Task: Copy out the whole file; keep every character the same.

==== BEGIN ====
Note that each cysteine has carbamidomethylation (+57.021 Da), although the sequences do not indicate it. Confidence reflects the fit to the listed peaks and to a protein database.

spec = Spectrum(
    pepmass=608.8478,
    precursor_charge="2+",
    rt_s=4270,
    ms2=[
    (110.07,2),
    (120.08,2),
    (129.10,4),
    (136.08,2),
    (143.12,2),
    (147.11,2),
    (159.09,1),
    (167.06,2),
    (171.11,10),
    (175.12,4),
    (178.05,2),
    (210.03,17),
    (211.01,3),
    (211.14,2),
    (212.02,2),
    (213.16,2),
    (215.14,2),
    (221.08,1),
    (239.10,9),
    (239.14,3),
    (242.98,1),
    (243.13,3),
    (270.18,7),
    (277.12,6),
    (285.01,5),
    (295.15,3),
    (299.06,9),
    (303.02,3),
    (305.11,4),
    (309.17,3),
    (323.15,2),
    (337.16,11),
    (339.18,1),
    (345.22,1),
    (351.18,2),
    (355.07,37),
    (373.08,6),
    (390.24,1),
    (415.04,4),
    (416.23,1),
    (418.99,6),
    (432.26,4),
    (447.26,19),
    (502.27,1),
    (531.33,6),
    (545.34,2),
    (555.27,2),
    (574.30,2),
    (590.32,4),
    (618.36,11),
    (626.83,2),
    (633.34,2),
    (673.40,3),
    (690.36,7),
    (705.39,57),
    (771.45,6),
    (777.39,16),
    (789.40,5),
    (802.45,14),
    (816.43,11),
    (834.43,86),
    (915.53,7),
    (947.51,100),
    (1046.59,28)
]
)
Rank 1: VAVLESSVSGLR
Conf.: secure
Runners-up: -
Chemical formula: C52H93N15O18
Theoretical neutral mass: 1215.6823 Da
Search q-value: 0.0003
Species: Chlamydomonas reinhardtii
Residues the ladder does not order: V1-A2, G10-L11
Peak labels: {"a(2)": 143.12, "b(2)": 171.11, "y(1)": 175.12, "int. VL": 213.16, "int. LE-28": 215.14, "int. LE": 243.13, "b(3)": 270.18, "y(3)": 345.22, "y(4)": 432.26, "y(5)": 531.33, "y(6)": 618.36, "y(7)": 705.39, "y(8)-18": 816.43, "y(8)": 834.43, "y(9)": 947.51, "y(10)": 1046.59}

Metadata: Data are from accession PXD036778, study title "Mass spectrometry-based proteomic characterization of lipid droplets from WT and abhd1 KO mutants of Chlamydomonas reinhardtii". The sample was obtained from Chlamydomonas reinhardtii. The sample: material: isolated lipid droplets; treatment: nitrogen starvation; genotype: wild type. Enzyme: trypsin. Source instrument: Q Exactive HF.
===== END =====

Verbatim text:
Note that each cysteine has carbamidomethylation (+57.021 Da), although the sequences do not indicate it. Confidence reflects the fit to the listed peaks and to a protein database.

spec = Spectrum(
    pepmass=608.8478,
    precursor_charge="2+",
    rt_s=4270,
    ms2=[
    (110.07,2),
    (120.08,2),
    (129.10,4),
    (136.08,2),
    (143.12,2),
    (147.11,2),
    (159.09,1),
    (167.06,2),
    (171.11,10),
    (175.12,4),
    (178.05,2),
    (210.03,17),
    (211.01,3),
    (211.14,2),
    (212.02,2),
    (213.16,2),
    (215.14,2),
    (221.08,1),
    (239.10,9),
    (239.14,3),
    (242.98,1),
    (243.13,3),
    (270.18,7),
    (277.12,6),
    (285.01,5),
    (295.15,3),
    (299.06,9),
    (303.02,3),
    (305.11,4),
    (309.17,3),
    (323.15,2),
    (337.16,11),
    (339.18,1),
    (345.22,1),
    (351.18,2),
    (355.07,37),
    (373.08,6),
    (390.24,1),
    (415.04,4),
    (416.23,1),
    (418.99,6),
    (432.26,4),
    (447.26,19),
    (502.27,1),
    (531.33,6),
    (545.34,2),
    (555.27,2),
    (574.30,2),
    (590.32,4),
    (618.36,11),
    (626.83,2),
    (633.34,2),
    (673.40,3),
    (690.36,7),
    (705.39,57),
    (771.45,6),
    (777.39,16),
    (789.40,5),
    (802.45,14),
    (816.43,11),
    (834.43,86),
    (915.53,7),
    (947.51,100),
    (1046.59,28)
]
)
Rank 1: VAVLESSVSGLR
Conf.: secure
Runners-up: -
Chemical formula: C52H93N15O18
Theoretical neutral mass: 1215.6823 Da
Search q-value: 0.0003
Species: Chlamydomonas reinhardtii
Residues the ladder does not order: V1-A2, G10-L11
Peak labels: {"a(2)": 143.12, "b(2)": 171.11, "y(1)": 175.12, "int. VL": 213.16, "int. LE-28": 215.14, "int. LE": 243.13, "b(3)": 270.18, "y(3)": 345.22, "y(4)": 432.26, "y(5)": 531.33, "y(6)": 618.36, "y(7)": 705.39, "y(8)-18": 816.43, "y(8)": 834.43, "y(9)": 947.51, "y(10)": 1046.59}

Metadata: Data are from accession PXD036778, study title "Mass spectrometry-based proteomic characterization of lipid droplets from WT and abhd1 KO mutants of Chlamydomonas reinhardtii". The sample was obtained from Chlamydomonas reinhardtii. The sample: material: isolated lipid droplets; treatment: nitrogen starvation; genotype: wild type. Enzyme: trypsin. Source instrument: Q Exactive HF.